I'd best describe my make up as one part photographer, one part history buff, one part collector, and one part "gear head." The result is a quirky guy who likes using multiple classic old cameras to take photos.
The "gear head" aspect of this takes me down a geeky path where I find myself drawn to things that some other true photographers could care less about. I might pay attention in particular to something as relevant as the intuitive nature of a viewfinder, but then also put an extra level of attention to the typefaces used in that viewfinder.
As I'm also a "data nerd" of sorts, I find that I like to know and keep track of things such as dates or exposure data at times, and have often looked at specific camera models that can accomplish the data recording in particular. So when I discovered that a model for which I'd already developed a great fondness actually had such a capability, I simply had to give it a try.
And this is the story behind how I acquired a Pentax Dial Data Back ME.
The "Dial Data ME" back works by manually setting the three dials to the desired values to print, or to null values to disable printing.
An easily added accessory for the Pentax ME Super, the Dial Data ME back is in many ways similar to the "date backs" that were increasingly offered on consumer cameras as the 1990's progressed. These simple versions, pre-programmed by the user to "set it and forget it" typically just display date or a date/time combo using either a 7 segment LED number style, or in some cases, a more "dot-matrix" type display.
The Pentax version, by contrast, uses a different system in which a lamp illuminates during exposure, and actually sends light through a mask to imprint an image onto the film. The result is a far more "analog" style of printing than modern data backs.
The remarkable advantage to this over the simpler modern style of data back is that the camera can imprint a wider range of information than simply a date or time. Exposure data or modes can be imprinted onto the frame, sequence numbers or even a roll inventory numbers can be imprinted onto an image. There are lots of possibilities.
A closer look reveals years from '86 to '97 as well as a wide range of aperture settings on the first dial; letters A-N, numbers 1-12, and a range of shutter speeds from 15 and up plus AUTO on the second dial; and numbers 0-36 on the last dial. The dial at bottom right is designed for proper "burn in" of the digits with different film speeds. Interesting to see the gap from 160-400.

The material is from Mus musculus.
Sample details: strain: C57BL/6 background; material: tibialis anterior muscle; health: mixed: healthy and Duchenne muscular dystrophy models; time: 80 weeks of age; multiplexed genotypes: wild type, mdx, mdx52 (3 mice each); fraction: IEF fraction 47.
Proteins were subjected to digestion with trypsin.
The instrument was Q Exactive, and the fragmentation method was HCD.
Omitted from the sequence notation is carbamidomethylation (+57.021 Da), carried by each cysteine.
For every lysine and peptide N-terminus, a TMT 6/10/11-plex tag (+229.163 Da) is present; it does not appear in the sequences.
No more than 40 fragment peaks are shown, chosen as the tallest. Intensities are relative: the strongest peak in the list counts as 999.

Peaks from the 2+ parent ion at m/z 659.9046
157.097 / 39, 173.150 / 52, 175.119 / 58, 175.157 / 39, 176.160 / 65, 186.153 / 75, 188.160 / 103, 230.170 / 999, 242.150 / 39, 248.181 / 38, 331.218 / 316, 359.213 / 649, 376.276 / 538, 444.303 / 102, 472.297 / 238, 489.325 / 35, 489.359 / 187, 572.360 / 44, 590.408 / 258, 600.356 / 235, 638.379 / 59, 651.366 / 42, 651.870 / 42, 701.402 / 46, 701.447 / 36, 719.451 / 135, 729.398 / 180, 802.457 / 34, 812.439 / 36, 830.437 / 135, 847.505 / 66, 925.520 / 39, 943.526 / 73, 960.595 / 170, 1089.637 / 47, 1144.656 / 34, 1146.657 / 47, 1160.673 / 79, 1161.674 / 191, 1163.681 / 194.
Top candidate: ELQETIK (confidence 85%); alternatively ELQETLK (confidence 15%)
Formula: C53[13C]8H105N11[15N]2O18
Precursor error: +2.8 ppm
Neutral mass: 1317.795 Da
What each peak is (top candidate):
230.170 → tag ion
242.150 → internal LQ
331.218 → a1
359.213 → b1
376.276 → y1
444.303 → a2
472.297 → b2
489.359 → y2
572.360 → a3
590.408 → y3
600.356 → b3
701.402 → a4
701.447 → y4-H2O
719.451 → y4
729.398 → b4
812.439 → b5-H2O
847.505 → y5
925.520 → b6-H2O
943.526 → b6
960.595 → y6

The huge disadvantage to this style is that the desired data must be dialed in prior to each exposure, if it changes. There is no automatic link between the exposure data in the camera and the dials on the data back. This creates a very cumbersome process for using the back in its most interesting facet - recording exposure data that changes between shots. Still, this CAN be a good thing in that it does slow you down and take note of what settings you have applied. Or you can be lazy and simply denote the aperture while setting the shutter speed to "AUTO." if you are in AE mode.
The other disadvantage to this and nearly every other data back feature out there is the direct recording of exposure data directly upon your image. And in the interest of ensuring it would appear in every standard machine print, the ME Super's "Dial Data ME" does encroach pretty far into the image in recording this information. It would be many years after this that camera makers found better ways of sneaking data recording between frames or sprocket holes, but in some ways, the "lo-fi" data recording is a fun reminder of just how long many of us who take photos have wanted records of our shooting settings. In the days before digital cameras and EXIF data, this was about as good as it got.
So feel free to have a look below at a slightly different kind of photo gallery, spotlighting the ways in which the Pentax Dial Data ME back can be used!
The basic use of the back for non-date purposes, is to record exposure information as seen here. The digits have a neat "neon sign" sort of look to them, though they do impose a lot on the subject. The number "36" is an error - I thought the last dial was set not to print, but was one slot over.
Exposure information can be useful in lens testing as seen in the three shots above, showing increasing depth of field as the aperture gets smaller.
On some compositions, the data imprint can be less obtrusive. On light colored areas, the imprint can tend to disappear.
Dark colored areas provide the best contrast for the digits to print.
On light colored areas, the entire display can nearly vanish.
My impromptu attempt at a Windows desktop.
One suggestion with the back is that the last dial can be used to show focal length, though this only works with wider angle lenses and perspectives. These two images are taken with a 28-80mm zoom lens.
While shutter speed isn't as much interest to me in shooting, and I can trust the ME Super in the Auto mode, the back allows me to simply set the printing to read "AUTO." Curiously, there is no setting for "2000," the fastest speed on the ME Super.
On occasion, the back failed to illuminate. In the instance of this shot, I'm pretty glad that it didn't.
A 20 second bulb exposure at F11 is denoted by the kind person who put some neon letters in the grass in the foreground! :)
For the cheap price that I scored this back for, I'm a happy camper. It's a neat look at 1980's technology. Now to jump in my DeLorean to travel back to the 80's and set some photos of big-haired mall walkers.